Editor’s Note: On soul searching


Editor’s Note: On soul searching

I’ve been asked many times why I got a divinity degree, and there isn’t a simple answer. When I think about the enduring weight of student loans and the concrete impact it’s had on my professional life (virtually none), I begin to wonder myself. But that kind of hindsight sells short my own path, ignores who I was when I decided to go back to school. And it also misrepresents the transformation I underwent as a young school teacher on the Pine Ridge Indian Reservation.

Ultimately, I went back to school to study theology and its practical applications because I had rational questions about big things, like my soul, that needed sorting out. And those rational questions arose from experiences, moments of enlightenment, that were impossible to explain with the language and understanding that was available to me at the time.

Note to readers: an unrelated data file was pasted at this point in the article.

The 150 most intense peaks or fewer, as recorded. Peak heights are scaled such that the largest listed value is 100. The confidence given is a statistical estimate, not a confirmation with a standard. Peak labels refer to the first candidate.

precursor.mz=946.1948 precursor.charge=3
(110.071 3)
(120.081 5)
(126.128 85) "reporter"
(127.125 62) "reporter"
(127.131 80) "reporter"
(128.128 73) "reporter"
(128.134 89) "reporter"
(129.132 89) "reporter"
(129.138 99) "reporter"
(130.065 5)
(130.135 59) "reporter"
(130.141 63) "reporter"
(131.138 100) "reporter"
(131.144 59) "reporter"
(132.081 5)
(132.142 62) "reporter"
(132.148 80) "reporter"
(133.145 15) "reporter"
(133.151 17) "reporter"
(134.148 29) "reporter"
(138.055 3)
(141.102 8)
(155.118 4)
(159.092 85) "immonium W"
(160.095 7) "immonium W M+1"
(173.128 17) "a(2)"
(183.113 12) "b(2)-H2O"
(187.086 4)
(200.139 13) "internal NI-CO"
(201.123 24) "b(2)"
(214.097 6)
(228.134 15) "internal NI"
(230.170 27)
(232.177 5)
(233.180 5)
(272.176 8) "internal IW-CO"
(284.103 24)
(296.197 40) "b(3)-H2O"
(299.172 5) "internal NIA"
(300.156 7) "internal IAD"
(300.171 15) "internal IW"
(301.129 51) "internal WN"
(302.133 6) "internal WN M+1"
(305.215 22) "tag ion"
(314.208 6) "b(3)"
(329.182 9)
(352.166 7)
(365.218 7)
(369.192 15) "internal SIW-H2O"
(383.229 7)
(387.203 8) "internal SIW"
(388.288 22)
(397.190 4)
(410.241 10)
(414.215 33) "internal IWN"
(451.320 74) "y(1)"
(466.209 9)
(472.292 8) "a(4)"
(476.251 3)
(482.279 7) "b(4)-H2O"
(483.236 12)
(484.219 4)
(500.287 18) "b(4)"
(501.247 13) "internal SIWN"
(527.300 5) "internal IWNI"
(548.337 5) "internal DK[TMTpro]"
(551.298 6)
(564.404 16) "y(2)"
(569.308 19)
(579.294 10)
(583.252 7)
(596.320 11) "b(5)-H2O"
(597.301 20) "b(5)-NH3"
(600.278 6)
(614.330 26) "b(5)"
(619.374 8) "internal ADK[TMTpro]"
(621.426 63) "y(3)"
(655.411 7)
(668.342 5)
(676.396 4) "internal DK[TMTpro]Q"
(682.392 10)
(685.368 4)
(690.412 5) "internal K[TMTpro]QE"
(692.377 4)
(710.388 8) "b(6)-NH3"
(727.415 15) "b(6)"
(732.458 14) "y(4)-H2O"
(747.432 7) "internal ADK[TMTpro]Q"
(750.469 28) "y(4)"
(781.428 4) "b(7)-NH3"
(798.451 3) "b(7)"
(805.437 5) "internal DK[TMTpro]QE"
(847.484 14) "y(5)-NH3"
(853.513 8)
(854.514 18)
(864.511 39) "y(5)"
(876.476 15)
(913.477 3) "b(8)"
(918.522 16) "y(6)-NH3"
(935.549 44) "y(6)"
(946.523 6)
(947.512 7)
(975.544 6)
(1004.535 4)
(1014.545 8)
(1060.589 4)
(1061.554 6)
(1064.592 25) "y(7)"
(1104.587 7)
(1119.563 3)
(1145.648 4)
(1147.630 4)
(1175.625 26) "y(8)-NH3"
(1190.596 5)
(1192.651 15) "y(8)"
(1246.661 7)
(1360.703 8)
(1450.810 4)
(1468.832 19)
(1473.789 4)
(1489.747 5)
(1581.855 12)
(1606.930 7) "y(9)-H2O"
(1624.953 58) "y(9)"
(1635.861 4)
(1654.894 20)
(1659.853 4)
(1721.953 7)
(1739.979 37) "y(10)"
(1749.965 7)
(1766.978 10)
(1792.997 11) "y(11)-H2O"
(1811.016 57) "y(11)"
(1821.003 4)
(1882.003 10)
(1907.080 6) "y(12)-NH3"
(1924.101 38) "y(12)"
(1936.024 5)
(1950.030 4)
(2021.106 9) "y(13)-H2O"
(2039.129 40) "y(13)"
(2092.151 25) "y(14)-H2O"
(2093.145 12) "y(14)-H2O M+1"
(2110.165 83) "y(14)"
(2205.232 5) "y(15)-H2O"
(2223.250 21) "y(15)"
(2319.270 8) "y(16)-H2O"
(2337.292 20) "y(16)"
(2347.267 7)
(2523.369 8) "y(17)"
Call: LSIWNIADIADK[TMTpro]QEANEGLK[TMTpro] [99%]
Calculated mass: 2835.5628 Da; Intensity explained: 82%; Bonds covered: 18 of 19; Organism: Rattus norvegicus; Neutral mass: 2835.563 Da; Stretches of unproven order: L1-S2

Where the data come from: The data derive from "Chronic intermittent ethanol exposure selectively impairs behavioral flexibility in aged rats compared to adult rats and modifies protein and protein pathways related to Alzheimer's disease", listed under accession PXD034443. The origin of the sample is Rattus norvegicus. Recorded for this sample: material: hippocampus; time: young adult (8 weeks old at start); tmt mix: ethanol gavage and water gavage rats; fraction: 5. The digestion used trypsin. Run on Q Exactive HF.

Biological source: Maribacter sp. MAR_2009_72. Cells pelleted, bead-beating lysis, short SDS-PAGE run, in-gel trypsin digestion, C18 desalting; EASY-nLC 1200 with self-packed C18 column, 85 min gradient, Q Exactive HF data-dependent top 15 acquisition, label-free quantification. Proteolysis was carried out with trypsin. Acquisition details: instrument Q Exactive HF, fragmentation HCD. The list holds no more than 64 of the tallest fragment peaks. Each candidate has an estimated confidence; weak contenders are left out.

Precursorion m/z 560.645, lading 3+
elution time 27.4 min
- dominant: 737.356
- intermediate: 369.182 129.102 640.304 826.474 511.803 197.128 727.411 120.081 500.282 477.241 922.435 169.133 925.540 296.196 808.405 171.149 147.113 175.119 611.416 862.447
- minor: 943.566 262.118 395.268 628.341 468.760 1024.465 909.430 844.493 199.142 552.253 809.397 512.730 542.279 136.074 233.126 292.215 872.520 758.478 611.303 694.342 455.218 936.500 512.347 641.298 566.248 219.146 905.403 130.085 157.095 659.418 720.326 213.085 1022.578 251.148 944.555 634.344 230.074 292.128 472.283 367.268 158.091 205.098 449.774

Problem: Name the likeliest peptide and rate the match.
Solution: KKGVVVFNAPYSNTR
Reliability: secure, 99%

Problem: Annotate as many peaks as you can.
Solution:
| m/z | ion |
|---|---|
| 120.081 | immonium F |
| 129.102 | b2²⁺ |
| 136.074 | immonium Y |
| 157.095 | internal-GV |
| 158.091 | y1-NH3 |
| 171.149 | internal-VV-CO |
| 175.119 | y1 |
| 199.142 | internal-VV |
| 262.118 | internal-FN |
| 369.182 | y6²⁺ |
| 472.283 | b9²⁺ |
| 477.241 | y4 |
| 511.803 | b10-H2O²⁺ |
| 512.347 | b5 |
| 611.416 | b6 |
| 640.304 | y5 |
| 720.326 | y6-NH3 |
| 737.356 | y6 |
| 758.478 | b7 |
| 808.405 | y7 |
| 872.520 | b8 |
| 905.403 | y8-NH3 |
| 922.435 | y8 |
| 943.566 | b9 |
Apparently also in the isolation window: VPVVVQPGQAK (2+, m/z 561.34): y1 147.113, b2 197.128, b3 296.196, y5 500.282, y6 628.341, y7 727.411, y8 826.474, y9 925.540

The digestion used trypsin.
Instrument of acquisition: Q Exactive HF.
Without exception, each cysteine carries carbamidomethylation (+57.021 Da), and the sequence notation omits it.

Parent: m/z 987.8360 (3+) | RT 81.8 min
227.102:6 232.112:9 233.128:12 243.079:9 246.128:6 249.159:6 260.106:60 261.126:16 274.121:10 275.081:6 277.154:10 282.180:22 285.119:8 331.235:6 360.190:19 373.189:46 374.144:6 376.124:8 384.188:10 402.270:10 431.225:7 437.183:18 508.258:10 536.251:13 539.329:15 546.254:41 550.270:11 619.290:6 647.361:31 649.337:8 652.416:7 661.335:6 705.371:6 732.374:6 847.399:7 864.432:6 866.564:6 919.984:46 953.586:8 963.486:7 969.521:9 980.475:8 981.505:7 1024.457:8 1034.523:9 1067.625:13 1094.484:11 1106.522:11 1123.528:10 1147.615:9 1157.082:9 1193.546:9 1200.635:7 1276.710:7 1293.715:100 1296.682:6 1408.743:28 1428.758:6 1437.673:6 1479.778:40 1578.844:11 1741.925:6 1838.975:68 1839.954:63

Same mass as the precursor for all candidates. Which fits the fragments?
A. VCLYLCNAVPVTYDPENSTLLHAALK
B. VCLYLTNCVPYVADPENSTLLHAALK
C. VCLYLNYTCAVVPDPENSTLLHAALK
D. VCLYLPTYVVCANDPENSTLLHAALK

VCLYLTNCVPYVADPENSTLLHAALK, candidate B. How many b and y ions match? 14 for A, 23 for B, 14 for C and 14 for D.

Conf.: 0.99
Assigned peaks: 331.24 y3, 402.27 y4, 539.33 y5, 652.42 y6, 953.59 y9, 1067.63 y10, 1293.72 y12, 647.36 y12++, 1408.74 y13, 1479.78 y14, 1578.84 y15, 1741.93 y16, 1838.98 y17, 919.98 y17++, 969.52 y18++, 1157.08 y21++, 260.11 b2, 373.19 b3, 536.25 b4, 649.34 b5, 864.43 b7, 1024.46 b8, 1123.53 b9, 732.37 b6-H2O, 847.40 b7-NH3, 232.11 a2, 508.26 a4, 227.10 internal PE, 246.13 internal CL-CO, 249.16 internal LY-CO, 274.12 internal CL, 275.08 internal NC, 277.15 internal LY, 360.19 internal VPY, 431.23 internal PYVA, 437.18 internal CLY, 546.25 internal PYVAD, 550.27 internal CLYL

My generation, Generation X, has been deeply engaged in pulling back the curtains, peering into the dark corners, gazing into the mirror, and wandering the globe in search of answers we can only find by looking into our own hearts. We’ve reached an age when we are starting families, settling down, and realizing that there are some things you can’t ever pin down. It’s an interesting time for us: We dropped out and tuned out and now, like prodigal children, we’re trying to fit in and sink roots without letting go of what we discovered. In the process, we are learning how to be happy.

This week’s cover story  looks at how members of three very different generations have coped with one of the nagging 40-year questions that has shaped counterculture, (and pushed toward the mainstream) since the last Age of Aquarius: Are our souls connected to each other through some higher consciousness? It’s a puzzle tailor-made for an encounter with the moral and religious fragmentation initiated by globalization, and one that was also confronted by Carl Jung and many others early in the last century.

Welcome to the new New Age, where young people like Nick Lasky aren’t asking whether there’s something bigger out there so much as trying to figure out how to plug it in.